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Female Leaders Rising in Facilities Management

Noelle Faille is with Olive Garden and has spent a decade in facilities management.

“I always feel weird talking about this subject. I made my way in the younger years being a decoy duck,” she said.

Faille said she didn’t want to stick out as different. She wanted to be one of the guys, talking about football and fishing. This allowed her to climb the career ladder a little bit.

“I didn’t want to be thought of as a woman,” she said.

And it worked. She got invited to the golf course and poker games.

But Faille said as she grew and became more of the woman she is now, she matured. Faille came to see herself as a female in the workplace. Not only that, but women in facilities management were starting to grow into a new trend.

“As soon as we can visualize someone different in a role we’ve already got a stereotype for, it’s easier to incorporate it into your life. We never pictured a woman astronaut until Sally Ride,” Failee said.

Appearances change. Tattoos used to mean someone might be a biker, but now someone can be a chef with tattoos who makes a great pork chop, according to Faille.

And in facilities management, other workers are not stupified by the sight of a woman in a leadership role anymore. With every woman in facilities management, female leaders become more normal.

“I hope to be one of the women in an executive role that helps people visualize more women as leaders in the future,” Faille.

One piece of advice Faille offers to women in the field? The ability to deliver bad news is critical.

Faille said she used to be scared to deliver bad news to superiors. But the reality is people appreciate knowing the truth as soon as possible. Knowing problems immediately helps everyone collaborate sooner to fix them.

“Make that phone call, and start fixing it,” she said.

Facilities management offers some truly challenging tasks.

“Facilities managers. This is our job description: we do precision guesswork based on unreliable data provided by those with questionable knowledge. It just hits the nail on the head,” Faille said.

People in this field have to do the best with partial information and make decisions without knowing every outcome. There’s inherently some risks, according to Faille.

“I’ve made mistakes that have cost tens of thousands of dollars, but I’ve definitely learned from them,” she said.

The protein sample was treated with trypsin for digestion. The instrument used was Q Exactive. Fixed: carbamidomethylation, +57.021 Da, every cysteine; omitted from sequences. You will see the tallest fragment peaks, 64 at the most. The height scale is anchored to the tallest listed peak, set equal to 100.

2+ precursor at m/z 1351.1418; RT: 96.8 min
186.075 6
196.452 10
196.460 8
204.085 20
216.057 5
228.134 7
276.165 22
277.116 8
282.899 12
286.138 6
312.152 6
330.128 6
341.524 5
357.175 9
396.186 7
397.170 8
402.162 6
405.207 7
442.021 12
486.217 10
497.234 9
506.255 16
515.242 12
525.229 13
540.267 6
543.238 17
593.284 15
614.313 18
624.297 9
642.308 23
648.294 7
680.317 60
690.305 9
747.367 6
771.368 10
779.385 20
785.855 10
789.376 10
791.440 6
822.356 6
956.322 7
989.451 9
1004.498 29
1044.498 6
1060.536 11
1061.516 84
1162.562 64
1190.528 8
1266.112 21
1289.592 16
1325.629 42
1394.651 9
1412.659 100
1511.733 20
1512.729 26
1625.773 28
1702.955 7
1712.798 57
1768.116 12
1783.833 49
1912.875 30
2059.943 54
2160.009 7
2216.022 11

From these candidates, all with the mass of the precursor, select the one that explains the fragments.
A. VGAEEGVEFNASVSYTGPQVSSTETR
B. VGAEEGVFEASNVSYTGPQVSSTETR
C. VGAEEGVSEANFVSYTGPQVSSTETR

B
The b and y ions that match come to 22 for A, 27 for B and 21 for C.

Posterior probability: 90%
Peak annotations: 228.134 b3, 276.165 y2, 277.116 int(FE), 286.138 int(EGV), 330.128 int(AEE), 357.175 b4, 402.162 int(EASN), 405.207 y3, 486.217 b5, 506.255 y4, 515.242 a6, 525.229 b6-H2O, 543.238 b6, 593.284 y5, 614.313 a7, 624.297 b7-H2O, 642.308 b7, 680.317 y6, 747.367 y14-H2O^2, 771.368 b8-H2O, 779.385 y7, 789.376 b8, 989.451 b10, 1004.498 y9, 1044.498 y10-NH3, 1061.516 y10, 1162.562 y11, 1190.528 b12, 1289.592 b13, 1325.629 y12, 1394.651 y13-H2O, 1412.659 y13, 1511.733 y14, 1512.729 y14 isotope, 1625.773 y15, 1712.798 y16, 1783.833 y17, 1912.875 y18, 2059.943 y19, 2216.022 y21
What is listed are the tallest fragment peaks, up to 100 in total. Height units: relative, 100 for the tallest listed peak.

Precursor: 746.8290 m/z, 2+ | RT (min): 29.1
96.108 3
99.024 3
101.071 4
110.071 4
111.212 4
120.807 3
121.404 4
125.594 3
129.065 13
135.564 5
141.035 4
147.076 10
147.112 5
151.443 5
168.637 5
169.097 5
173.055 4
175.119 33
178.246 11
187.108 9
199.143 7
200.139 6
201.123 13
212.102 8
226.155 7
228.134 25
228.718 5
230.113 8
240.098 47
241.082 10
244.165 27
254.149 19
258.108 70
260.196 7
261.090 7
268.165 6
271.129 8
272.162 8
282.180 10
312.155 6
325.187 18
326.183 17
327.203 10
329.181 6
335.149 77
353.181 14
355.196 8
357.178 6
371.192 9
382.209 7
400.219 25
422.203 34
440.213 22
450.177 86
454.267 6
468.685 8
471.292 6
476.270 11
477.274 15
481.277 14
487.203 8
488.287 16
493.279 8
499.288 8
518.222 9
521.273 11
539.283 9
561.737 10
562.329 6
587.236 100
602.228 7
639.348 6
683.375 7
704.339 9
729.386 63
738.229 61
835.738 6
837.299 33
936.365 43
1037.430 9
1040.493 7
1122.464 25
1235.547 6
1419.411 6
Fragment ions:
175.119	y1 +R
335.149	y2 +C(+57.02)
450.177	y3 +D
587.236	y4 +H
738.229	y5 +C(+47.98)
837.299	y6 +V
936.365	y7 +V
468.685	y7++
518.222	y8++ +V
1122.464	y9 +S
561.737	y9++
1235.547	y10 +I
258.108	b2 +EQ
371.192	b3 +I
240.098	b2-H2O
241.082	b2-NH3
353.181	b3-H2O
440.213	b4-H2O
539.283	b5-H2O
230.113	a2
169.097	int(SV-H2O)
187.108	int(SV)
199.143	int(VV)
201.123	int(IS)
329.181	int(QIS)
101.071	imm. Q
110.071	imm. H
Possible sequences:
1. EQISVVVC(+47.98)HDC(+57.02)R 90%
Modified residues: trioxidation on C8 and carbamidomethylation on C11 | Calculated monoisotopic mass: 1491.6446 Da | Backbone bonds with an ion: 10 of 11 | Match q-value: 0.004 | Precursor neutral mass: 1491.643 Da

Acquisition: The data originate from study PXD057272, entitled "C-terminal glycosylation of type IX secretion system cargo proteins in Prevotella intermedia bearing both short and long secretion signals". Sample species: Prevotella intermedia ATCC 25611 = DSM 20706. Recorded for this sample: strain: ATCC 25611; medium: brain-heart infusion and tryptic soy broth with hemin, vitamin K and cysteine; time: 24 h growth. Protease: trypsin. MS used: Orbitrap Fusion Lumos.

As for gender equality in facilities management, Faille said workers around her do a pretty good job.

Industry conferences she attends every year seem to have more diversity in attendees, Faille said.

“I would love to see more representation by females in facilities, and I think we’re heading in the right direction,” she said.

There’s still work to do on that front, but the work is just to continue considering women for these jobs.

Though when it comes to salaries, Faille said without seeing data on that, she has no idea on payment equality in the field.

Faille said she can clearly remember her path to getting into facilities management as a career.

No one says they want to be a facilities manager growing up, Faille said. Her father was an engineer for Carrier HVAC. Her mother was a commercial property manager. So Faille said she grew up absorbing knowledge from them. Her early passions were leadership and food, so restaurant management was a natural path for Faille.

Faille said she was identified early as standout and offered a job in the training department of Jason’s Deli, onboarding and training managers.

“I loved getting young college graduates started on their careers and coaching them to be professionals,” she said.

Once Faille got her MBA, she decided she needed a job where her clothes wouldn’t stink at the end of the day. She moved within Jason’s Deli into purchasing, a desk job.

And while she learned “killer” skills negotiating food contracts, working in an office was miserable, Faille said. She had too much energy and missed the action, noises and smells of restaurants.

One day, Faille said she met with a facilities manager, and they let her know their business was interviewing for an opening. She eventually found a spot in the business and has been there for around a decade.

The business, communication, and time management skills are the hardest to learn, according to Faille. But in her position, she designed workshops and training videos to help others with these topics.

If 2019 Faille could give her past self some advice, she said it’d be to use the resources available from seasoned pros.

Tag along with a favorite plumber, she suggested. Ask what HVAC equipment guys what their readouts mean. Draw pictures, and make cheat sheets.

Experience comes from crazy emergencies that will inevitably arrive, she said. Facility managers store that knowledge away and use it later.

“This is the most fun I’ve ever had at a job ever. I super love being a facilities manager,” she said.

Failee said it’s an act of service. The job will always be in the service of others and to help them advance their careers and lives.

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